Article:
KBB - March 2010 - (Page 14)
Ranges are stepping up their game both on top and below
A certain romance surrounds the idea of a home-cooked meal and thanks to outlets like the Food Network, its appeal has never seemed more obtainable and even exotic. But while more of us may be dining in nowadays, time and convenience often take precedence over our culinary ambitions. Fortunately, today’s ranges understand this quandary and offer features and functions that not only take the guesswork out of cooking, but do so with greater efﬁciency and style. Of course, as any foodie knows, temperature control is always key. For those who prefer the drama of gas, many commercial-style products have upped their ﬁrepower to 20,000-22,000 Btu to ensure the perfect sear or to accommodate wok cooking, which, said Gail Bruce, cooking expert at Whirlpool Corp., is part of a growing interest in ethnic cuisines. For simmering delicate sauces and melting chocolate, burners that can be turned down to low temperatures—though not new—are much more commonplace, as is convection cooking. And some makers have added steam to their ovens to boost cooking or to facilitate cleaning.
budget and time. In addition, as consumers tend to use only the smaller upper oven for everyday meals, “it can use up to 50 percent less energy when compared with an oven on a full-size range,” Bruce noted. Those who truly desire energy efficiency, however, may want to look into induction technology, which is 90 percent efﬁcient, said Sue Bailey, director—major appliance product management at Viking Range Corp., and is no longer limited to drop- or slide-in cooktops. Although gas, electric and dual-fuel ranges still dominate the market, induction has gained some ground, especially as affordable models can be had for under $2,000. In fact, with prices continuing to fall, Bruce sees much promise in the technology and more companies may introduce products of their own.
But what about looks? Although pro-style ranges continue to hold the upper hand, makers are also seeing an increased interest in sleeker designs that integrate better with the rest of the kitchen. Similarly, control panels are taking on a more discreet appearance with mirrored displays that reveal settings only when activated and “disappear when not in use,” said Bailey. For the upscale consumer, more companies are offering the ability to customize their ranges with different burner conﬁgurations, griddle and charbroiler options, as well as colors and design details. “We’re very focused on customization, as we feel that that’s where the high-end market is going,” said Keith Wolf, VP of marketing for BlueStar. Bruce agrees. “Customization will continue to be something we’ll pay close attention to,” she said. “Consumers want a variety of options to ﬁt their speciﬁc lifestyle.” After all, Bailey said, ranges are about “the emotional gratiﬁcation that comes from the act of preparing food.” s —Alice Liao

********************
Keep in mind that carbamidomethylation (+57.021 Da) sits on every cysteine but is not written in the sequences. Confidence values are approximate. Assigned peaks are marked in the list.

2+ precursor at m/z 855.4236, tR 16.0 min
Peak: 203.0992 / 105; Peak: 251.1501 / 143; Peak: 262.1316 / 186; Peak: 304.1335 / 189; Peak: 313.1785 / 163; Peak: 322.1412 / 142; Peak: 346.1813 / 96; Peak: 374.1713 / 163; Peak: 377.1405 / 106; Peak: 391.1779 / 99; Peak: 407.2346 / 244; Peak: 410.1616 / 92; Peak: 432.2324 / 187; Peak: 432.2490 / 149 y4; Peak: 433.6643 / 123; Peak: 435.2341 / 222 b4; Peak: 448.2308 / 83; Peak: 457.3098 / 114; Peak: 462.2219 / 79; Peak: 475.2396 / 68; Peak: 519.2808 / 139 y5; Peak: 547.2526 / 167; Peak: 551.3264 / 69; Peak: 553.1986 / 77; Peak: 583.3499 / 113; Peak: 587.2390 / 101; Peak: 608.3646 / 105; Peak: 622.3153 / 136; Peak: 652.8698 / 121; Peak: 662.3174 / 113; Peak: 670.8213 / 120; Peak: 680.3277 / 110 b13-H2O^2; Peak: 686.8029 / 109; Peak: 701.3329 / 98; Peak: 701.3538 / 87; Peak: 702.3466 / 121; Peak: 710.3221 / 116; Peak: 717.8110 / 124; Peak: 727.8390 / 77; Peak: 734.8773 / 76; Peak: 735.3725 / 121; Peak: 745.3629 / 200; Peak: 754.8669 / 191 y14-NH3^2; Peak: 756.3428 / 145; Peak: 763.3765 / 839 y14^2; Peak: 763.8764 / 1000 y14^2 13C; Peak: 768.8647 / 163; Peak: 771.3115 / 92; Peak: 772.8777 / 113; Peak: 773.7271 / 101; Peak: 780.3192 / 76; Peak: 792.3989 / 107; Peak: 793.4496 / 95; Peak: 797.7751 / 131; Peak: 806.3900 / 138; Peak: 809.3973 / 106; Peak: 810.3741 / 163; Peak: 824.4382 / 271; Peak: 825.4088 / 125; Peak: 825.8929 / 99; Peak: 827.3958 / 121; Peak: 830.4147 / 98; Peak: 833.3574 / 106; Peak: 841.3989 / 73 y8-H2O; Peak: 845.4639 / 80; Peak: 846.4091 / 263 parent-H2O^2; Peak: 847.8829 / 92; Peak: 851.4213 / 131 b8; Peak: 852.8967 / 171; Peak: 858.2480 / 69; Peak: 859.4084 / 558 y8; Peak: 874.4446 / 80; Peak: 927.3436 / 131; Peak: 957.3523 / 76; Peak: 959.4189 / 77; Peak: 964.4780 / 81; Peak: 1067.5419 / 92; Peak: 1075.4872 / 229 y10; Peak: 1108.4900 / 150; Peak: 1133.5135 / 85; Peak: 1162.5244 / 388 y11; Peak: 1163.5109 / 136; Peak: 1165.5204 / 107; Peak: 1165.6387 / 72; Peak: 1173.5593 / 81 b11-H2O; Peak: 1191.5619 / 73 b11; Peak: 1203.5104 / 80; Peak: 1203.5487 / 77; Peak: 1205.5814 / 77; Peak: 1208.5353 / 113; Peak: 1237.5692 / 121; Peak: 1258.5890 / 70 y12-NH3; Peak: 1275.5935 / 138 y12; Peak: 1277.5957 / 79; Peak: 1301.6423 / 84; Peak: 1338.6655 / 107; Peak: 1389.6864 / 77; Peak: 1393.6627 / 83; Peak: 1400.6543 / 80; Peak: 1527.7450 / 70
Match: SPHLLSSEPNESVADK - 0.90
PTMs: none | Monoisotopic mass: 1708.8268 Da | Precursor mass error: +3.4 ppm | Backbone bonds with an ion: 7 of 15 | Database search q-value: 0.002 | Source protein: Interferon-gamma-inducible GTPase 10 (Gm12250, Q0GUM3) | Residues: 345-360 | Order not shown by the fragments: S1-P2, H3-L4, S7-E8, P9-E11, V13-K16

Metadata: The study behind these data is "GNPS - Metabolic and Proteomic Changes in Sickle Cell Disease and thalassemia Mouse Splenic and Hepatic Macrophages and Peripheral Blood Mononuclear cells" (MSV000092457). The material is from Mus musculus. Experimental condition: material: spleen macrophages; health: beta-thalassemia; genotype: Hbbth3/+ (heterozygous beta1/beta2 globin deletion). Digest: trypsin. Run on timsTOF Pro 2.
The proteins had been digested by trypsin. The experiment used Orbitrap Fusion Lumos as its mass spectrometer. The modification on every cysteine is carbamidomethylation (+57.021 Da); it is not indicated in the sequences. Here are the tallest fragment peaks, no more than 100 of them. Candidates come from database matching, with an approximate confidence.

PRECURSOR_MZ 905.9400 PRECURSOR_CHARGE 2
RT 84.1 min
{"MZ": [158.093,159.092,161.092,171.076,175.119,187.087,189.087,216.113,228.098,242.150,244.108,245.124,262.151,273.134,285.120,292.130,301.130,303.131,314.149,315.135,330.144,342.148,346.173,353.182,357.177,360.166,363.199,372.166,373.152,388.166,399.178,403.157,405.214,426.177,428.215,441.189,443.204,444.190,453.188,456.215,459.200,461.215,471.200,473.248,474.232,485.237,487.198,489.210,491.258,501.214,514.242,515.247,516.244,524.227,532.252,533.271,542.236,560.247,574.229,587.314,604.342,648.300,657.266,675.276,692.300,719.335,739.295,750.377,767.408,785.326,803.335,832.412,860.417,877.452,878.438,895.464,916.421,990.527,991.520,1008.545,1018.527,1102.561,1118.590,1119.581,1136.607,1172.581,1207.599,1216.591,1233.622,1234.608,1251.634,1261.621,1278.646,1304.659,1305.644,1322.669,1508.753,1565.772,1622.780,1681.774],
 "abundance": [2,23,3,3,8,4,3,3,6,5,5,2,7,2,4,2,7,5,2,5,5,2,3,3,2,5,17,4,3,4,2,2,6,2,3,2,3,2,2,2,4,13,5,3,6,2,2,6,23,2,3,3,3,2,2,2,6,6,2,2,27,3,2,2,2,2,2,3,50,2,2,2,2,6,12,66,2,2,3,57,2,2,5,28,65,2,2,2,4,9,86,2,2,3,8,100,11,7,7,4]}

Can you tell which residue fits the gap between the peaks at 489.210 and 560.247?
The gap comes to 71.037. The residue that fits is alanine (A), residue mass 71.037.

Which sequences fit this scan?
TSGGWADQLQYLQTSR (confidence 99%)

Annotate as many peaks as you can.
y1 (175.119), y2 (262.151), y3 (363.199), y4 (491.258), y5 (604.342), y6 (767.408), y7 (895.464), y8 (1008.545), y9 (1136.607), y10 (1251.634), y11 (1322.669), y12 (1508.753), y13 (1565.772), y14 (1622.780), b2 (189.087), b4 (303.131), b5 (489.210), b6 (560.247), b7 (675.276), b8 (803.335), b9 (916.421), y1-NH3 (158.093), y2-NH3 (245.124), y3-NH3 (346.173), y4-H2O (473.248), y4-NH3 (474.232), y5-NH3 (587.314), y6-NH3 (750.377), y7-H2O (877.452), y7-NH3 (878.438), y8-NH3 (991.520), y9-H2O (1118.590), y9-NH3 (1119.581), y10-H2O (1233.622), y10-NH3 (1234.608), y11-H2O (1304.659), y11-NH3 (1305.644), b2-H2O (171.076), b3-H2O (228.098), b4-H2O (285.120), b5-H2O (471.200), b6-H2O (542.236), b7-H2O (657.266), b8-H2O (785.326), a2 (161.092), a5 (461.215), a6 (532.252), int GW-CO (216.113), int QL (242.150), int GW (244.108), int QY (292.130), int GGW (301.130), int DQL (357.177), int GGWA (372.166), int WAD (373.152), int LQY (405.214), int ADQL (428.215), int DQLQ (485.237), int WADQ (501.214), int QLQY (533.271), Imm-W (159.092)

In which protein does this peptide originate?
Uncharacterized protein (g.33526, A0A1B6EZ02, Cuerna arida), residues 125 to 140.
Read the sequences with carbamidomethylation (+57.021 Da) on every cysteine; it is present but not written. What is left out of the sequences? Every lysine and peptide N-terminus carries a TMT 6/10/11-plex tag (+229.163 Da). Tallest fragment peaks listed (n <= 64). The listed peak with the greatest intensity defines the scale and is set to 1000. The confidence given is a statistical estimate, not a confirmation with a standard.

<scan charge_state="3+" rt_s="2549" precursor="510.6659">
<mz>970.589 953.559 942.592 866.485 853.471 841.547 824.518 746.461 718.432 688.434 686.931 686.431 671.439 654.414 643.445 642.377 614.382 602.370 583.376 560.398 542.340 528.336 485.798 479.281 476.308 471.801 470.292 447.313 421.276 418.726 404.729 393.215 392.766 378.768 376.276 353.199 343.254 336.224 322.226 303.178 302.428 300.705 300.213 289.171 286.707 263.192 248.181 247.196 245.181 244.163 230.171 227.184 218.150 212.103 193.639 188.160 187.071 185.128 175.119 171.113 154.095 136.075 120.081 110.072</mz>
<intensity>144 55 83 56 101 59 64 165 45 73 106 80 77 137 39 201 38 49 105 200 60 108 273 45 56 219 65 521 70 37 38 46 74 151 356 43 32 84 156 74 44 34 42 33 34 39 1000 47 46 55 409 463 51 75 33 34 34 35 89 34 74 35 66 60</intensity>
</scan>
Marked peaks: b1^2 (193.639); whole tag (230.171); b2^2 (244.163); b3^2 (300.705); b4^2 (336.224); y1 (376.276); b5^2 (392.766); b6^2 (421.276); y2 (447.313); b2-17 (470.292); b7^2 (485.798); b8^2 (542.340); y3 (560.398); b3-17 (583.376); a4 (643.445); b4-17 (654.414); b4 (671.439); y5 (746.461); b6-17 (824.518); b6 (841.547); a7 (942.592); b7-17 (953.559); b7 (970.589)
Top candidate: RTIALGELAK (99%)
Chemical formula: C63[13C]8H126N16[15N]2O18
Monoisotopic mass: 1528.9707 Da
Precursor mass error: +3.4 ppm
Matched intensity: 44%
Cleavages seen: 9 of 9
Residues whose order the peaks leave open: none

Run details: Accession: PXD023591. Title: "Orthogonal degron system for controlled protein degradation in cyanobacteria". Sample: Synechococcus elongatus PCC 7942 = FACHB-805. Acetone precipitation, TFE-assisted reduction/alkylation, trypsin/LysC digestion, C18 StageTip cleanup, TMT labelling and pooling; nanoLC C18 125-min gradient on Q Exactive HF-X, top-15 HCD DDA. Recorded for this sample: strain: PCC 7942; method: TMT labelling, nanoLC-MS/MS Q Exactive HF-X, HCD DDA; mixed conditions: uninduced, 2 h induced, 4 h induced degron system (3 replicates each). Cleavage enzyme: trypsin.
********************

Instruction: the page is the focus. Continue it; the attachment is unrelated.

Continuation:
SMARTS AND SIZE
But beyond convection and steam, ranges and their ovens have acquired considerable electronic smarts to ease kitchen life and produce restaurant-quality results. Many already come with a robust program of preset cooking modes that reduce achieving the perfect roast, broil or bake to pushing a button. According to Robert McKechnie, manager— new product development for Electrolux, the latest ranges incorporate software that allows for a Sabbath mode, can store menu and “favorite” selections and, in some cases, wires the units for Smart Grid compatibility. Oven capacities are also expanding, with some as roomy as 5.3 cu. ft. on a 30-in. range. If double ovens are more your style but space is an issue, a 30-in. range with twin cavities is one option that saves on space,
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KBB - March 2010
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Easy, Breezy, Beautiful
KBB - March 2010